Emmanuella had told me she was reading a book called "The Wicked Stepmother" and was learning a lot from it. I decided to see if I could find it on Amazon--and I did.  It's apparently an Ugandan story about the second wife of a man and her jealousy about the son of the first wife.  The first wife dies and the second wife pretends to be mother to the now motherless boy, but is always trying to make sure her own son comes first in the father's eyes.  She wants to make sure her son will inherit the father's "stuff" when he dies. She finally decides to kill the boy and puts poison in his lunch, but she had given her own son the better lunch, with a bit of meat in it, and he decided to share it with his stepbrother, so the stepmother's son ate the poisoned meal and dies.  Not exactly a pretty story and I wondered what Emmanuella was learning from it, but the book comes with questions after each of the four chapters, which I see could spark some interesting discussions.

I wanted to ask her about her own culture, compared to that of the Ugandan village in the book. For example, are crickets a special treat of children in Ghana, as they are the children of this book.  Is it common for a man to have more than one wife?  Does the village get together to bless new acquisitions, as they do the father's new bicycle, etc.?

Obviously I got the book for my Kindle.  However, it was $3 and I didn't want to read it badly enough to pay for it so when I noticed it was part of the new Kindle Unlimited subscription program I decided to take advantage of the free 30 day policy and joined so I could get "The Wicked Stepmother" for free.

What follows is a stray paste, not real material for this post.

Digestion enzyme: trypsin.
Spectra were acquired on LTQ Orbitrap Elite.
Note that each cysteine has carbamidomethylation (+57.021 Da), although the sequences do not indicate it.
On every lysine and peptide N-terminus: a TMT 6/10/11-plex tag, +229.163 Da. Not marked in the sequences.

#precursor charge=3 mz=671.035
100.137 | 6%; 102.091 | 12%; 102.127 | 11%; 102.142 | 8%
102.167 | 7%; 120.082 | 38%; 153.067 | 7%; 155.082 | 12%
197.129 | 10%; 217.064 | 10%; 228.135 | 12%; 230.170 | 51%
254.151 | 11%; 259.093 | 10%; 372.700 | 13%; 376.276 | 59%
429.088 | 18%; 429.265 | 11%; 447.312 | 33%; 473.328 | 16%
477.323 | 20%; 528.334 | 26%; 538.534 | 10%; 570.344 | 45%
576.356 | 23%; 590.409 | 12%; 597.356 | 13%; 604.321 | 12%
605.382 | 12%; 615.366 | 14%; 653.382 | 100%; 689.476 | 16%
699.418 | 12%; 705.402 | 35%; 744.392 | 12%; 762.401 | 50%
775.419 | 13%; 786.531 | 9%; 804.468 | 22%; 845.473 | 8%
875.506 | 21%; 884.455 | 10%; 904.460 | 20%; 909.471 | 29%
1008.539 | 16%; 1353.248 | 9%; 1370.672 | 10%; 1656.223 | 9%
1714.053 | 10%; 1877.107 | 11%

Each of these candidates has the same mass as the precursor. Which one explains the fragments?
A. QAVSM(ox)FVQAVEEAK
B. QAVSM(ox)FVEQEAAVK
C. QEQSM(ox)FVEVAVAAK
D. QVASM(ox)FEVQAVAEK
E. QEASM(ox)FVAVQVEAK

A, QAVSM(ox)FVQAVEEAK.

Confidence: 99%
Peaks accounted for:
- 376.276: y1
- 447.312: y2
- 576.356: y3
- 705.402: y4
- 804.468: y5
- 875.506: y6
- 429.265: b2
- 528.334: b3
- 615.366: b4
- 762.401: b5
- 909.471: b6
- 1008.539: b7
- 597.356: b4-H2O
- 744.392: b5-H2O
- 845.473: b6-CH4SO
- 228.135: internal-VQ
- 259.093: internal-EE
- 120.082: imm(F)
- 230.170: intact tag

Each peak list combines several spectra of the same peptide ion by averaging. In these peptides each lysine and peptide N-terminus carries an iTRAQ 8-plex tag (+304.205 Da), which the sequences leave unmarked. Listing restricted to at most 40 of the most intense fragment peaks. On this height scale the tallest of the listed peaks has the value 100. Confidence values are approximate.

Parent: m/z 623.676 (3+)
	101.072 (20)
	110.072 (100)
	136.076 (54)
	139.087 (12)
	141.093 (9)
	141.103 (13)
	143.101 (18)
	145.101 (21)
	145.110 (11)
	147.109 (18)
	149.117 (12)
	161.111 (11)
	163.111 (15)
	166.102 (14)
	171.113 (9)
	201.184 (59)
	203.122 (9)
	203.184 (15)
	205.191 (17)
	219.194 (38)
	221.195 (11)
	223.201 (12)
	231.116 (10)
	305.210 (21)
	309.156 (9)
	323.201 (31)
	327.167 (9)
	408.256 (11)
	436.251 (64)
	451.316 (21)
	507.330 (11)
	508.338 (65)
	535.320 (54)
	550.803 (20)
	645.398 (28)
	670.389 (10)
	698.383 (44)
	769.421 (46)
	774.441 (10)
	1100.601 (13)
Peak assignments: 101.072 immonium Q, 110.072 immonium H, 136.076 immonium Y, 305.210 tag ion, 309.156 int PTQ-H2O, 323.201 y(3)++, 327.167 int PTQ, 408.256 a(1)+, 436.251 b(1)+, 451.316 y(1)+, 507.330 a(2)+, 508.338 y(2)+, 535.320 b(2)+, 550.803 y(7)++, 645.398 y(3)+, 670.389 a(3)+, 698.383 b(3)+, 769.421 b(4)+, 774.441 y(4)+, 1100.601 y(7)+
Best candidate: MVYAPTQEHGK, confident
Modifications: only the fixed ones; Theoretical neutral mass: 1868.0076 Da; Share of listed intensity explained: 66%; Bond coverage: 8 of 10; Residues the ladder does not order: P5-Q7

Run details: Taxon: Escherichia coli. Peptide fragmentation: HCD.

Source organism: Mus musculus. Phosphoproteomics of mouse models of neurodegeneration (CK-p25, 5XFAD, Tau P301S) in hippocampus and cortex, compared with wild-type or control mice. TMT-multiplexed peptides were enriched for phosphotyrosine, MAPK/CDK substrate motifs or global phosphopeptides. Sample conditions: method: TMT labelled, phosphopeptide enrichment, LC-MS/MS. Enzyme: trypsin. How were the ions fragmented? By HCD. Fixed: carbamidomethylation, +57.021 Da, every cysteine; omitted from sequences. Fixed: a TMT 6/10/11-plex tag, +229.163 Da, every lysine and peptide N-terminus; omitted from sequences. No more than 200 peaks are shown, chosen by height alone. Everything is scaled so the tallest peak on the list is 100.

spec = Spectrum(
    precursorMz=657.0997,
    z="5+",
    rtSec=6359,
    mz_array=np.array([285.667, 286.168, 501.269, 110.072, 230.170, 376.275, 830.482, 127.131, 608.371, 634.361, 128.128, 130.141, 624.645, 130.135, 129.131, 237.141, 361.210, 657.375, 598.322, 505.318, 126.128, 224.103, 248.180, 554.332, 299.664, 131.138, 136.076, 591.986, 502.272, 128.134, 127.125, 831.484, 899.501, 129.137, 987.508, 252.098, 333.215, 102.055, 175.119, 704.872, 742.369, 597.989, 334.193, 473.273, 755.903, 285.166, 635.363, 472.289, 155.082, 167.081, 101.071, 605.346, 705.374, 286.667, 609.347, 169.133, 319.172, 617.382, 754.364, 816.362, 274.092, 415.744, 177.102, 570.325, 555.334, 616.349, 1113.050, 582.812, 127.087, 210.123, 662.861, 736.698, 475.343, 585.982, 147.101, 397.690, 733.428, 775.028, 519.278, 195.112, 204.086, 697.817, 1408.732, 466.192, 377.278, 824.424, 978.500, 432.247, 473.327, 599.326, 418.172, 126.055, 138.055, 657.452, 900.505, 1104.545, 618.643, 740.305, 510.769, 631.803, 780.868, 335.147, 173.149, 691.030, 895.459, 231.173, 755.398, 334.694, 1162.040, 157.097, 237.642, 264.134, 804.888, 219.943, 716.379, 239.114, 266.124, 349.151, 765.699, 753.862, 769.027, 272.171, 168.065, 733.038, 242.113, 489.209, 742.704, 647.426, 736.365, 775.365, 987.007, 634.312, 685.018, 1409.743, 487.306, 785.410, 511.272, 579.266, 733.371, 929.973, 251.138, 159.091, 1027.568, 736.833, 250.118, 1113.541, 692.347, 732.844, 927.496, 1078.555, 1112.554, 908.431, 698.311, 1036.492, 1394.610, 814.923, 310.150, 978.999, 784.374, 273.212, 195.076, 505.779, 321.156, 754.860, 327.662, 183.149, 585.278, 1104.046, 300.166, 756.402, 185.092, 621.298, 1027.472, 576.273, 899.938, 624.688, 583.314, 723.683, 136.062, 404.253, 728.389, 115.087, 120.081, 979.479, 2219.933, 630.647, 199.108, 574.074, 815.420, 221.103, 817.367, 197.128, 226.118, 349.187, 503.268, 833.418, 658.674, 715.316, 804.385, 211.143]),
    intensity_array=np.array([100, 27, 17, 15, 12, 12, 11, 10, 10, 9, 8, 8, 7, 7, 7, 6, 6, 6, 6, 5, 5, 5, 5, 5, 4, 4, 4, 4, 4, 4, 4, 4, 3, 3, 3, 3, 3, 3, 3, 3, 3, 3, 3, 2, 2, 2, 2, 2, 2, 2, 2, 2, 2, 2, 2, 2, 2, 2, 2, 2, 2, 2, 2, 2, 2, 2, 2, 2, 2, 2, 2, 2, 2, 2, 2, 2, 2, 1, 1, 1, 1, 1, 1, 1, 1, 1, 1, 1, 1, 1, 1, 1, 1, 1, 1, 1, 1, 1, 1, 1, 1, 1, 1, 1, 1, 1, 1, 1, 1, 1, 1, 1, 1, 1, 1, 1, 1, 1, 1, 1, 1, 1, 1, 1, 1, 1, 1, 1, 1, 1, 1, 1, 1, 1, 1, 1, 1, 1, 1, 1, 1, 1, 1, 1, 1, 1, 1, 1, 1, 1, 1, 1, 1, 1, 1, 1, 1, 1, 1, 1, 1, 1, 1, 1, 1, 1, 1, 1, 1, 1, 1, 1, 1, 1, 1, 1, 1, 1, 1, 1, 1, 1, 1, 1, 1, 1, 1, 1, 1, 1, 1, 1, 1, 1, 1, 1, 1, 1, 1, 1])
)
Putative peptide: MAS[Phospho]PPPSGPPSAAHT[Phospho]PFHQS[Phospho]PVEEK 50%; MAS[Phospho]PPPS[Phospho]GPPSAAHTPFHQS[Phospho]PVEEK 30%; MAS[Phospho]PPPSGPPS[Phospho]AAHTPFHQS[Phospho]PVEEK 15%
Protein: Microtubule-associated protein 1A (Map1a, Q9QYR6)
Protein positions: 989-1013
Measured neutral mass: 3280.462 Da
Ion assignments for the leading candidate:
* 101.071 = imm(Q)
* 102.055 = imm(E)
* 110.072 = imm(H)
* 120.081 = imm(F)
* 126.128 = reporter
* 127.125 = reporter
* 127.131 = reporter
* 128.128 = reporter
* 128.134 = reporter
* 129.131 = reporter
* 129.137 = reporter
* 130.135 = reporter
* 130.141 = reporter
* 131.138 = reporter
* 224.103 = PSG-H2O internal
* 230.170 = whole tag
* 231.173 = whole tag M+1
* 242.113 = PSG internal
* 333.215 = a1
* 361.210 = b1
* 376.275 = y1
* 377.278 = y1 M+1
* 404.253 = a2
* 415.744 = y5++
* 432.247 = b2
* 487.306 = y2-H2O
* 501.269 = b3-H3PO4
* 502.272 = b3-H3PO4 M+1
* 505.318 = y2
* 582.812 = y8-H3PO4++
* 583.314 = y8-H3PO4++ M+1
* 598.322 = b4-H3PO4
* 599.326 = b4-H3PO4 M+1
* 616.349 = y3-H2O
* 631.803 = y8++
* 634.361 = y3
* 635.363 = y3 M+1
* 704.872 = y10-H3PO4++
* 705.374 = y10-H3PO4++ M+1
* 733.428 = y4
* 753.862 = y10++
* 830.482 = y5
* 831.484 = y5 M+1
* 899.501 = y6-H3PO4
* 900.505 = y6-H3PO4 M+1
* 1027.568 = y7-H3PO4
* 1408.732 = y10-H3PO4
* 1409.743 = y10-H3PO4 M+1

We had discussed Kindle Unlimited with Jeri and Phil the night before.  You pay $10/month and all of the books you want to read are "free."  The promise is that you can read hundreds of thousands of books under the new program. It's quite controversial because if you read a book from the Unlimited program, Amazon tracks how much of the book you read and only pays authors for the number of pages you actually read, which smacks entirely of Big Brother watching your reading habits.  There has been lots of discussion about that policy on Facebook lately.

But this was a 30 day free trial and would save me $3 in reading "The Wicked Stepmother."
I then got out my list of upcoming books for our book club to check availability under the Unlimited service and discovered that none of those books were available through Unlimited.  I randomly checked the titles of books that I am interested in reading which are not on the book club list and discovered that none of THOSE books are available either.  Not sure quite what the "hundreds of thousands" of books includes, but apparently nothing that I am interested in and nothing current.

So as soon as I have written my letter to Emmanuella to ask her some questions about her feelings about the book, I will end my free trial of Amazon Unlimited because it says in your Unlimited contract that if you opt out of the program they will remove any books you have chosen from your Kindle.


This may be a good program for some, but I personally think it's a terrible program for someone like me and a great program for Amazon to bilk yet more money out of its customers!

Monday, June 29, 2015

Sunday Stealing


1. Who was the last person of the opposite sex you laid in a bed with?
Walt

2. Where was the last place you went out to eat?
Our anniversary dinner at Osteria Fasulo here in Davis.

3. What was the last alcoholic beverage you consumed?
I had a little bit of champagne yesterday, but not much.

4. Which do you prefer - eyes or lips?
For what?

5. Medicine, fine arts, or law?
Oh fine arts, of course.

6. Best kind of pizza?